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18. Access Control, Code Organization & Testing
Written by Eli Ganim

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You declare Swift types with properties, methods, initializers and even other nested types. These elements make up the interface to your code or the API (Application Programming Interface).

As code grows in complexity, controlling this interface becomes an essential part of software design. You may wish to create methods that serve as “helpers” to your code or properties that keep track of internal states that you don’t want as part of your code’s interface.

Swift solves these problems with a feature area known as access control, which lets you control your code’s viewable interface. Access control enables you, the library author, to hide implementation complexity from users.

This hidden internal state is sometimes referred to as the invariant, which your public interface should always maintain. Preventing direct access to the internal state and keeping the invariant valid is a fundamental software design concept known as encapsulation. In this chapter, you will learn what access control is, the problems it solves, and how to apply it.

Problems introduced by lack of access control

Imagine for a moment you are writing a banking library. This library would help serve as the foundation for your customers (other banks) to write their banking software.

In a playground, start with the following protocol:

/// A protocol describing core functionality for an account
protocol Account {
  associatedtype Currency

  var balance: Currency { get }
  func deposit(amount: Currency)
  func withdraw(amount: Currency)

This code contains Account, a protocol that describes what any account should have — the ability to deposit, withdraw, and check the balance of funds.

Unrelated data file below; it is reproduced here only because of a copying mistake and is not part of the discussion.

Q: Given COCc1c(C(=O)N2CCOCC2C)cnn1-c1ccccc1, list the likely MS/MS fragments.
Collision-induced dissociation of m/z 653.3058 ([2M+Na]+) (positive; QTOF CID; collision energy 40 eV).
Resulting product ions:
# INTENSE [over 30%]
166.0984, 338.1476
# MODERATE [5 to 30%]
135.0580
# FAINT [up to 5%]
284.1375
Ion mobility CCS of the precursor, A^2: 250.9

Now add a conforming type with the code below:

typealias Dollars = Double

/// A U.S. Dollar based "basic" account.
class BasicAccount: Account {

  var balance: Dollars = 0.0

  func deposit(amount: Dollars) {
    balance += amount

  func withdraw(amount: Dollars) {
    if amount <= balance {
      balance -= amount
    } else {
      balance = 0

This conforming class, BasicAccount, implements deposit(amount:) and withdraw(amount:) by simply adding or subtracting from the balance (typed in Dollars, an alias for Double). Although this code is very straightforward, you may notice a slight issue. The balance property in the Account protocol is read-only — in other words, it only has a get requirement.

However, BasicAccount implements balance as a variable that is both readable and writeable.

Nothing can prevent other code from directly assigning new values for balance:

// Create a new account
let account = BasicAccount()

// Deposit and withdraw some money
account.deposit(amount: 10.00)
account.withdraw(amount: 5.00)

// ... or do evil things!
account.balance = 1000000.00

Oh no! Even though you carefully designed the Account protocol to only be able to deposit or withdraw funds, the implementation details of BasicAccount make it possible for outside to change the internal state arbitrarily.

Fortunately, you can use access control to limit the scope at which your code is visible to other types, files or even software modules!

Note: Access control is not a security feature protecting your code from malicious hackers. Instead, it lets you express intent by generating helpful compiler errors if a user attempts directly access implementation details that may compromise the invariant, and therefore, correctness.

Introducing access control

You can add access modifiers by placing a modifier keyword in front of a property, method or type declaration.

private(set) var balance: Dollars


The private access modifier restricts access to the entity it is defined in and any nested type within it — also known as the “lexical scope”. Extensions on the type within the same source file can also access the entity.

class CheckingAccount: BasicAccount {
  private let accountNumber = UUID().uuidString

  class Check {